Facebook has more than doubled its profits in the final quarter of 2015 with a 51.7 per cent jump in revenue compared to last year.
Facebook’s revenue jumped 51.7 per cent partly due to an improved mobile app.
Facebook also said it now has 1.59 billion monthly active users as of December 31st, which is up 14 per cent from the end of 2014, and of those, 1.44 billion used the service on mobile devices, an increase of 21 per cent.
The better-than-expected results are thought to be because of new advertising formats and an improved mobile app which led to a sharp rise in ad sales.
The company’s total revenue rose to $5.84bn (£4.10bn) from $3.85bn (£2.7bn) a year earlier, with ad revenue increasing 56.8 per cent during the Christmas holiday shopping period, when spending on advertising normally peaks.
Facebook also now has 1.59 billion monthly active users as of December 31st 2015.
The company, which has the world’s most popular smartphone app, has also benefited from a surge in video views that has attracted advertisers.
Facebook said mobile ads accounted for 80 per cent of total ad revenue in the quarter, compared with about 78 per cent in the third quarter and 69 percent a year earlier. Apart from focusing on mobile, Facebook has been investing in other areas such as virtual reality, artificial intelligence and drones to connect the remotest parts of the world to the Internet.
The company has also begun monetising some of its other units, such as photo-sharing app Instagram, which surpassed 400 million users last year and began selling ads in September.
One of the world’s most popular image-sharing websites, Instagram, has launched a brand new app named Layout, aiming to help users create compelling photo collages and inventive new twists on the conventional Instagram picture. The new app, which went live this month, is aiming to cater to the estimated 20% of active Instagram users who tinker with their images to include multiple shots within one post.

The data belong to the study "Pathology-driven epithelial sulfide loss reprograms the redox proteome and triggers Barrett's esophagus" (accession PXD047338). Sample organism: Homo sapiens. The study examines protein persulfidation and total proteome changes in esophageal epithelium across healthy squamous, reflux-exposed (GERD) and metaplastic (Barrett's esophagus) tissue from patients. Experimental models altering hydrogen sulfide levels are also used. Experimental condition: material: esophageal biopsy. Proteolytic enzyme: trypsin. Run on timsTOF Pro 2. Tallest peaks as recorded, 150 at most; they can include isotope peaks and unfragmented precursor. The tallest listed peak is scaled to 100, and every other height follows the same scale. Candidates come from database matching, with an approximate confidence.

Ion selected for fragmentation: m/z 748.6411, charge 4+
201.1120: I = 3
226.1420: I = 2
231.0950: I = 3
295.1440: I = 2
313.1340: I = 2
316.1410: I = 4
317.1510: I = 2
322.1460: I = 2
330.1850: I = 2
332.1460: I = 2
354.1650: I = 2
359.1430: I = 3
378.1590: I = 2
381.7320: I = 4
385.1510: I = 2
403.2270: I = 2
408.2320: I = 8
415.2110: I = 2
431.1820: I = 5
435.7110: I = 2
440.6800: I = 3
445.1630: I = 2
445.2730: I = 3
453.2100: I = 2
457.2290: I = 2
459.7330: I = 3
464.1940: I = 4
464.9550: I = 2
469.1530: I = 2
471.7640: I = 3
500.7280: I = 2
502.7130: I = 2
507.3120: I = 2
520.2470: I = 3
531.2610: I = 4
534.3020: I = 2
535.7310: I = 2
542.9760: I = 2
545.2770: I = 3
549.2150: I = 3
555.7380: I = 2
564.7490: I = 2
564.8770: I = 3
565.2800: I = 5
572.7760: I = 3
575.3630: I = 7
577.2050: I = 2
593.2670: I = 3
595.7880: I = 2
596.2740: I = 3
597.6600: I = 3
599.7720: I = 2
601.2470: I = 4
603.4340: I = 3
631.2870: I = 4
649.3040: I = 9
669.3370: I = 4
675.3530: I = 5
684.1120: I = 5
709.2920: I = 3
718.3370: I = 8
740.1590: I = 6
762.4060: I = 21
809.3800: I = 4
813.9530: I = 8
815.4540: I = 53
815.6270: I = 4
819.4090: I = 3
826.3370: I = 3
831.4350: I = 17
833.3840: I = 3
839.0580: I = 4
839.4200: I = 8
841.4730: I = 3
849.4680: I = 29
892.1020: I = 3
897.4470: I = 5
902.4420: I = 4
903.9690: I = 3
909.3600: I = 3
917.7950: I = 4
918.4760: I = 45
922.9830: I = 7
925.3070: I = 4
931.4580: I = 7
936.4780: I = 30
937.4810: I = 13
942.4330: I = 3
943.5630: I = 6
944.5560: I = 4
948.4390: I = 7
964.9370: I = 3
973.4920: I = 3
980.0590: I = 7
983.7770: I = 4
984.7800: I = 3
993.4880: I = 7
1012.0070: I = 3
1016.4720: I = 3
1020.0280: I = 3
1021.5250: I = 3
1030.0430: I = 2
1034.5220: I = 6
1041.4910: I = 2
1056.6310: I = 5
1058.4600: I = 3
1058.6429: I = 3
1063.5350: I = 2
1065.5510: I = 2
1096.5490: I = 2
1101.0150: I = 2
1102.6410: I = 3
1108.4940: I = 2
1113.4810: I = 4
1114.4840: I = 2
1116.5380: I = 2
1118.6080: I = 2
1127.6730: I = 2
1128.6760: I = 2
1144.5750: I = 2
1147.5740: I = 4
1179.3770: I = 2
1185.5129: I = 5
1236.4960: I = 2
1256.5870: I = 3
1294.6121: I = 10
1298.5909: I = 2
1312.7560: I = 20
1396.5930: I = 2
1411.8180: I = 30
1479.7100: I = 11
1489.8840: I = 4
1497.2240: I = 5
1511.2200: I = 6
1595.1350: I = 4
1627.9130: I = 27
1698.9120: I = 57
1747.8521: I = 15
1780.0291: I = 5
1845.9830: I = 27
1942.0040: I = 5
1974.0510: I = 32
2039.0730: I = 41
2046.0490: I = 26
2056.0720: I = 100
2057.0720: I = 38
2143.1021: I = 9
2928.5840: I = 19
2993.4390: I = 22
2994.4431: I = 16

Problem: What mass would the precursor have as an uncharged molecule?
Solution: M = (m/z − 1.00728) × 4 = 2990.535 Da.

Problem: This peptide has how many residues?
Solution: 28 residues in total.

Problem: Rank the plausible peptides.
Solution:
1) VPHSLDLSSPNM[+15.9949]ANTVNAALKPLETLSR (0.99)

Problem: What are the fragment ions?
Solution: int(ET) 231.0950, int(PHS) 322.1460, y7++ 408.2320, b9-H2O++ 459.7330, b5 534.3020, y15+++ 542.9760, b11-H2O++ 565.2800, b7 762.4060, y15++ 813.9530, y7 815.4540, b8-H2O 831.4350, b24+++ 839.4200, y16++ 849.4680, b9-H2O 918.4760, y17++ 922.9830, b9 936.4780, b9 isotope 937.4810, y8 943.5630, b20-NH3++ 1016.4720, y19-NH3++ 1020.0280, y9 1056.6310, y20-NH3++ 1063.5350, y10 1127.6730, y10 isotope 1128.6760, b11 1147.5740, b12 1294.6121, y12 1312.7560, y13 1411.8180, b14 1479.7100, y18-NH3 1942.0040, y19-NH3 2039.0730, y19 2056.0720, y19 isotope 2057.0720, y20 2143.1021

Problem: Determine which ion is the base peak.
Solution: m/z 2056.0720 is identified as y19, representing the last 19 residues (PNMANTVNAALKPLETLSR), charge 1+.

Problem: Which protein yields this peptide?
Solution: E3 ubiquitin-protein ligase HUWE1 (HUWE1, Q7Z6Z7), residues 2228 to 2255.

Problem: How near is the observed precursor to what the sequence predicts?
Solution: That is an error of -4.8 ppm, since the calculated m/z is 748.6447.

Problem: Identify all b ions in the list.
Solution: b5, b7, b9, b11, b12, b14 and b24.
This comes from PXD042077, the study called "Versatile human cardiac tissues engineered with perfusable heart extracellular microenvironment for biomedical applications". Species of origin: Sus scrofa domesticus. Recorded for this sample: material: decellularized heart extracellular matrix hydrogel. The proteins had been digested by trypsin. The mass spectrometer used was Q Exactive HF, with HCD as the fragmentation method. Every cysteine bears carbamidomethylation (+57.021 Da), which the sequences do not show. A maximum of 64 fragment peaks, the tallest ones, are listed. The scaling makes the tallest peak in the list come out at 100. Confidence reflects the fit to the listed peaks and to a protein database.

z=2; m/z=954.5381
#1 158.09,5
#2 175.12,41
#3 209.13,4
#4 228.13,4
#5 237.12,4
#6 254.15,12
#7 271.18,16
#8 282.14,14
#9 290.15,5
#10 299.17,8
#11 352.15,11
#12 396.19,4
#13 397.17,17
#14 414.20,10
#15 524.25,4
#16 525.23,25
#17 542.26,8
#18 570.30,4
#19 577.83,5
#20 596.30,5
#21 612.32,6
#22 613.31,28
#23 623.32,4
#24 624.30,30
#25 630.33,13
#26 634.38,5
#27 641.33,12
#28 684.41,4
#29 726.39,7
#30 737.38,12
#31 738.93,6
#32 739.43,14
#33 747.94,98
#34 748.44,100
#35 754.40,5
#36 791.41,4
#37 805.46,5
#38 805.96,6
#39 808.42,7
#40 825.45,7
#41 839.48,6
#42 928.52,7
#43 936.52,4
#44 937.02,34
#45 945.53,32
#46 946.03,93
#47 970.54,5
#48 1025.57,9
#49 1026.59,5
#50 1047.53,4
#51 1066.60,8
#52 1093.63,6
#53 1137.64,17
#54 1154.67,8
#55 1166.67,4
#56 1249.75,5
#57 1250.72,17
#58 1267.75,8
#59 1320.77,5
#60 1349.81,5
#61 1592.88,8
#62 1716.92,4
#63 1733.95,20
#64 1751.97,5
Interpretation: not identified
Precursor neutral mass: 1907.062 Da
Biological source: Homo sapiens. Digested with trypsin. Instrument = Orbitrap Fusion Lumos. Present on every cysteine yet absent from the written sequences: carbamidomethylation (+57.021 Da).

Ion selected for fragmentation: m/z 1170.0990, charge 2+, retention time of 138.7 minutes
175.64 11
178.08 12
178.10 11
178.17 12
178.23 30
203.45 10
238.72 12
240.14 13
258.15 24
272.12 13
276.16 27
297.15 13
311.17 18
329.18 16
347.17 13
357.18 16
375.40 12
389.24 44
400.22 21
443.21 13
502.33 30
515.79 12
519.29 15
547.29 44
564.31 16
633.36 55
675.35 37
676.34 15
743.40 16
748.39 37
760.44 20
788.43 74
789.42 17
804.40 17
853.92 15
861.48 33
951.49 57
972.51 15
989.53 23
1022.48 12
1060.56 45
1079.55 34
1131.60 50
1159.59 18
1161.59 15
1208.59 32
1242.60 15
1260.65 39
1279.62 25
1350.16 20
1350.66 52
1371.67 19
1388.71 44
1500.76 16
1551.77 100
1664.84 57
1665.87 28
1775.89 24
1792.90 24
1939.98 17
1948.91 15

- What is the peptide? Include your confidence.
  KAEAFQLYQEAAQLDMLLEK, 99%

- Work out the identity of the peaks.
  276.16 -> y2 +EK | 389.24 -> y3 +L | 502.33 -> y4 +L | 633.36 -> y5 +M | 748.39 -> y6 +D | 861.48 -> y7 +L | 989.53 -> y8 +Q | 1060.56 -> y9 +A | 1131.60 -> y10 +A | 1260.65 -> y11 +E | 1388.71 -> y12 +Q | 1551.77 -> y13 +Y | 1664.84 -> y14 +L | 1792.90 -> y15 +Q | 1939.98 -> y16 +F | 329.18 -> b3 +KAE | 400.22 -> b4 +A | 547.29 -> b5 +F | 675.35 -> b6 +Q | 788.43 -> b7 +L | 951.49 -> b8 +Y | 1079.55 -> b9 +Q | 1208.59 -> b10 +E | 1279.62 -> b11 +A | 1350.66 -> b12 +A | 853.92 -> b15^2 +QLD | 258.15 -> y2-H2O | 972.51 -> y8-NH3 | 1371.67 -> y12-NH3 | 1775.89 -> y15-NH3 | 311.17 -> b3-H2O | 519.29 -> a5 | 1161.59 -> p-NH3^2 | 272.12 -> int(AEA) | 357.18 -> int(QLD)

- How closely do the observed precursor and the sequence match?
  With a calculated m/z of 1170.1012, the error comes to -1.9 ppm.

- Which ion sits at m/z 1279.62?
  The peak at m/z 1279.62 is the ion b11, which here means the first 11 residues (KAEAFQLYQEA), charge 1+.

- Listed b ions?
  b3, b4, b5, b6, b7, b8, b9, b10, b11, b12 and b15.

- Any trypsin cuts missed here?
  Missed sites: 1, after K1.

The app is totally free and is aiming to provide a more seamless link between photo collage apps and Instagram itself. It’s easy and quick – users can choose photos from the Camera Roll, or use the app’s ‘Photo Booth’ feature, which takes multiple pictures in a row and positions them in fun and unique collage layouts.
Users can use up to nine images in one collage, and there are sixteen different image layouts to choose from. There’s the ‘Mirror’ feature, which flips the same photo horizontally, and ‘Flip’ turns images upside down. As with many regular photo-editing apps, users can drag to reposition the images within the frame, and pinch to zoom in or shrink the picture.
Once the right images are in place and positioned the way the user wants, the app is designed to make it super-easy for users to export the image straight into Instagram, where they can add captions, emojis and those all-important filters.
Layout has proven to be a hit with regular users, but also with brands. In the first few weeks since it launched, Victoria’s Secret, Sephora and Shutterfly have all used Layout to add a layer of interest to their Instagram images.
Ruth Porat, once the ‘Most Powerful Woman on Wall Street’ has been appointed by Google to take on the role of their Chief Financial Officer starting May 26th. Ms Porat, who is currently the Chief Financial Officer at Morgan Stanley, will replace Patrick Pichette, who unexpectedly announced he was leaving the search engine giant earlier this month.